“Harry’s waiting,” she says to Johnny. “Something for the road,” she squints at him, “or are you still working?” And just like that, the weight of the attention of the Boys-Not-in-Blue collapses onto Johnny’s uniformed shoulders
Why is Officer Johnny Royal here? they’re thinking. Why is he dressed like that? Does he think he’s one of the good ones?
Johnny also realizes he’s twisting his wedding ring in circles like a bolt that will never quite tighten. He thinks of Sam at home. Johnny asks himself the same thing: Why is he here?
“Whiskey,” he mutters. Holds up two fingers. “Double.”
Drea smiles wide enough for a gold canine to gleam. Officer Andy backslaps Johnny hard enough to sting before he melts into the crowded scene in the bar’s mirror. Over Johnny’s shoulder, the pressed bodies emit a visible fug. The stale air reeks of meat and cordite even as the resurrected air conditioner tries to stir the limp yellow ribbons in its thin stream. Beads of sweat beneath Johnny’s starched blue shirt make crescents under his arms like the laughing faces of Comedy Masks. Why is he here? Indeed.
The crack of rocks glasses against the copper-top bar snaps Johnny back. Two tumblers filled to sloshing with mud-colored spirits.
Drea winks, sweaty mascara gumming her lids. “Double.”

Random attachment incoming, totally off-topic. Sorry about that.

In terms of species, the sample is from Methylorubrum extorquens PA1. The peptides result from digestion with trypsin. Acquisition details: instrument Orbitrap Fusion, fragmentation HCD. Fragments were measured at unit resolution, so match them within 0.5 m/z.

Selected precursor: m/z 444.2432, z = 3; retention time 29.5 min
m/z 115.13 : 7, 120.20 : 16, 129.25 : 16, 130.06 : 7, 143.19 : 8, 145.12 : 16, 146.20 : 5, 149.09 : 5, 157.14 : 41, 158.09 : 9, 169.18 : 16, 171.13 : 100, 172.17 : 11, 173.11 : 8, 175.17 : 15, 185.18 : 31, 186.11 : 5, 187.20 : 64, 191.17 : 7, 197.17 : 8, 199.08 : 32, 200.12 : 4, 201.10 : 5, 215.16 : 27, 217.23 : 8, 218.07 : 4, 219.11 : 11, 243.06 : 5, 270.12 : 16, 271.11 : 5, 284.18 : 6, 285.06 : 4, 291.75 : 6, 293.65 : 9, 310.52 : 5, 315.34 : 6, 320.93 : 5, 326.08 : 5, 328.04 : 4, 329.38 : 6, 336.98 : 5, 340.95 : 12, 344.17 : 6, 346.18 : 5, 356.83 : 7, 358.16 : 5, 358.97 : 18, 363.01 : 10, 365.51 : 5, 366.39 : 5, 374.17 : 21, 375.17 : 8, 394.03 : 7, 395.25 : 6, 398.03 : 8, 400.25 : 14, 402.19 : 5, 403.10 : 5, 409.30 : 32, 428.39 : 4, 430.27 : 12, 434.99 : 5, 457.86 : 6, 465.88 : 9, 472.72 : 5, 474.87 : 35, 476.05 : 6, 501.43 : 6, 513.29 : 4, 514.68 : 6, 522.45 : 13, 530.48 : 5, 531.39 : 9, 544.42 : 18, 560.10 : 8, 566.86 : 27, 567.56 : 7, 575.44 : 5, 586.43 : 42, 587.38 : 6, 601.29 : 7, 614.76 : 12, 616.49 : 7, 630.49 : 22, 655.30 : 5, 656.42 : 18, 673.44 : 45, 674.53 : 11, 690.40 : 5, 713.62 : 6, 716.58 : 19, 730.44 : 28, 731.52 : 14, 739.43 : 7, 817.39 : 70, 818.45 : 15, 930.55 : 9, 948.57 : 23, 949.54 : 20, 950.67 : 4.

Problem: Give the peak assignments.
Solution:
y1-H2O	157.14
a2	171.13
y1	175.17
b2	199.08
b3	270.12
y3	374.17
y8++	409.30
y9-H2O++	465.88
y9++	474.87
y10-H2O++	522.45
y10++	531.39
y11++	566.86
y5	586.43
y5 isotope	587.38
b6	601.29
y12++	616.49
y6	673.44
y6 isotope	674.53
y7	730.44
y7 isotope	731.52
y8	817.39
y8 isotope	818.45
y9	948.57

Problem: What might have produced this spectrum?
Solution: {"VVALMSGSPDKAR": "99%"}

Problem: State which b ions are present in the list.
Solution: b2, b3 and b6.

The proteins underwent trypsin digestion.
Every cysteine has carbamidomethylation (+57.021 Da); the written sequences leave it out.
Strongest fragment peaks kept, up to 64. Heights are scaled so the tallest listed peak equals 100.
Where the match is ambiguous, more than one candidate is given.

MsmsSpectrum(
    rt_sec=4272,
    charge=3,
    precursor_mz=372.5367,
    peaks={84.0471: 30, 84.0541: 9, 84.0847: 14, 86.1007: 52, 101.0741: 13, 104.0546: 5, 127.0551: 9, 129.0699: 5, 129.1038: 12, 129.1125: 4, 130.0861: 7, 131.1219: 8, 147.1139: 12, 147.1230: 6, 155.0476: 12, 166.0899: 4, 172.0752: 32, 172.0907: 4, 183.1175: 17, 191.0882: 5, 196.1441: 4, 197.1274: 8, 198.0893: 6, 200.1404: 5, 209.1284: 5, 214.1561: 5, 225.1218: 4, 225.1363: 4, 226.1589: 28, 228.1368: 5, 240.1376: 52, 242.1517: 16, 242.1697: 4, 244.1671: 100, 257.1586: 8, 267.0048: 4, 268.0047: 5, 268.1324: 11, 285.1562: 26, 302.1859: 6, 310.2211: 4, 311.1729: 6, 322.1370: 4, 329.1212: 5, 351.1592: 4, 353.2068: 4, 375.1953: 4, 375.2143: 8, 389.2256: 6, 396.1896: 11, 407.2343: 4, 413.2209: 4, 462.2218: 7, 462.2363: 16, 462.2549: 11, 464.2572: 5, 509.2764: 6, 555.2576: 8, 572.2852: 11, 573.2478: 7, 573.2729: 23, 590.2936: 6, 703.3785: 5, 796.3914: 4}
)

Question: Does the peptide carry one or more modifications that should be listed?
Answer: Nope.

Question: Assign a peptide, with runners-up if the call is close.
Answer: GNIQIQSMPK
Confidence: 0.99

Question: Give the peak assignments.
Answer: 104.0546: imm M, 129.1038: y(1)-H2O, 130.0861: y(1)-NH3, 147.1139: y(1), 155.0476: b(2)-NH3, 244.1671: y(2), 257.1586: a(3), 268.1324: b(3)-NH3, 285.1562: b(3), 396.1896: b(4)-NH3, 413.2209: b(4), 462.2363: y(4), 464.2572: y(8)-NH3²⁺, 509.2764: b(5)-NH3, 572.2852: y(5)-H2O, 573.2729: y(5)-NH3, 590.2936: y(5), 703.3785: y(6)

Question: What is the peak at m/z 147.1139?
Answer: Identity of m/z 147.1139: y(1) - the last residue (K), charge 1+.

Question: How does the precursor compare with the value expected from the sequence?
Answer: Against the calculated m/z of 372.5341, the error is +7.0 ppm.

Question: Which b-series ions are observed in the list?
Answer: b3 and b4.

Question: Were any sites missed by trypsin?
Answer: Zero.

A cop walks into a backroom. Officer Johnny Royal, to be exact, carrying two glasses of rotgut that dribble down his wrists with every step. The BACK-back room of Grady’s Droop, too, which is the dimly lit loading dock of an adjoining business that dried up in the last recession. Rapid Response Officer Harrison “Harry” Crant is leaning on a wooden crate and tucking a pinch of tobacco in his lower lip. A green tarp hangs off the crate like a tablecloth. Another R2—Bushrod Jefferson—is pacing, his big beard frosted blue in his smart phone’s glow. Meaty thumbs tap out sausage codes on the glass.
Harry and Bushy are dressed in their civilian rags, which are, if anything, even more combat-ready than their Rapid Response gear. Steel-toe boots with horse teeth treads; pants with more pockets than Grady’s lopsided pool tables. Matching trucker caps bearing a bleach-white skull over Rambo knives instead of crossbones mark their membership in the same “social club”: the Happy Fellas.
Harry raises a hand to Officer Johnny Royal. “Cousin.” The word trickles out with the Kodiak chaw into his stained goatee. “How goes it?” Without waiting for an invitation, he takes one of Johnny’s whiskies. Wads the tobacco up inside one cheek, takes a long pull of booze from the other. Sighs; nods; farts.